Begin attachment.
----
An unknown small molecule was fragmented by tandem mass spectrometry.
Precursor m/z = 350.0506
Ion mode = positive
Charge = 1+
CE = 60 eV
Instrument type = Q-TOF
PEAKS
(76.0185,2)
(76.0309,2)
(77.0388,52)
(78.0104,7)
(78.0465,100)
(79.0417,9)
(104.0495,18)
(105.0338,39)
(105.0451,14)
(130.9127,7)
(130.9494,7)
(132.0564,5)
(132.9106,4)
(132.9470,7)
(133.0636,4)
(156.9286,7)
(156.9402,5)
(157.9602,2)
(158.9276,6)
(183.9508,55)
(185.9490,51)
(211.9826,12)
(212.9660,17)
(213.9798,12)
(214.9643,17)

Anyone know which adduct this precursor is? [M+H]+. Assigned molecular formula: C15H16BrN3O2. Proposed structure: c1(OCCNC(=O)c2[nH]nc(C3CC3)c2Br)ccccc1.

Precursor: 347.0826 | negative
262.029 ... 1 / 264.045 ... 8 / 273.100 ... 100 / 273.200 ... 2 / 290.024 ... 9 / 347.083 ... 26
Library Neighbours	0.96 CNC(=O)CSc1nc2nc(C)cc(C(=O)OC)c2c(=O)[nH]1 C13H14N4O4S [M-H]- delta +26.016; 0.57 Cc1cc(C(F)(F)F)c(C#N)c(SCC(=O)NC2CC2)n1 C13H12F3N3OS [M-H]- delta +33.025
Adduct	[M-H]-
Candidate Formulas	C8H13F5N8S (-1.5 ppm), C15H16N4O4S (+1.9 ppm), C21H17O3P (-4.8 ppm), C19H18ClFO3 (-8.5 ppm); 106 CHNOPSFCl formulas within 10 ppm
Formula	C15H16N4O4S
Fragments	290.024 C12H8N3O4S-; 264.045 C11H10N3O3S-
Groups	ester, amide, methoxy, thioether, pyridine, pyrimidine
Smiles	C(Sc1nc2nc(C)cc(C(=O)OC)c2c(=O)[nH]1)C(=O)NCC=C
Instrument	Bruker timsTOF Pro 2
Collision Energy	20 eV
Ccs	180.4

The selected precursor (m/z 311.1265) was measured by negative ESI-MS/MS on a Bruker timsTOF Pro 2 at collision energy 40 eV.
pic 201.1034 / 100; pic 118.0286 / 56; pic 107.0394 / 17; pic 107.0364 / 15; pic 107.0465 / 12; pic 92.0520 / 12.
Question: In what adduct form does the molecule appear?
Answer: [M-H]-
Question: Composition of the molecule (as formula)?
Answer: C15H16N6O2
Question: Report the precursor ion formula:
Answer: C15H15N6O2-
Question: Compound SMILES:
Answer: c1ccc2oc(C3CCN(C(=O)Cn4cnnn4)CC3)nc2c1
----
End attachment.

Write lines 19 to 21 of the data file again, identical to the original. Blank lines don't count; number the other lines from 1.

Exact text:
(132.0564,5)
(132.9106,4)
(132.9470,7)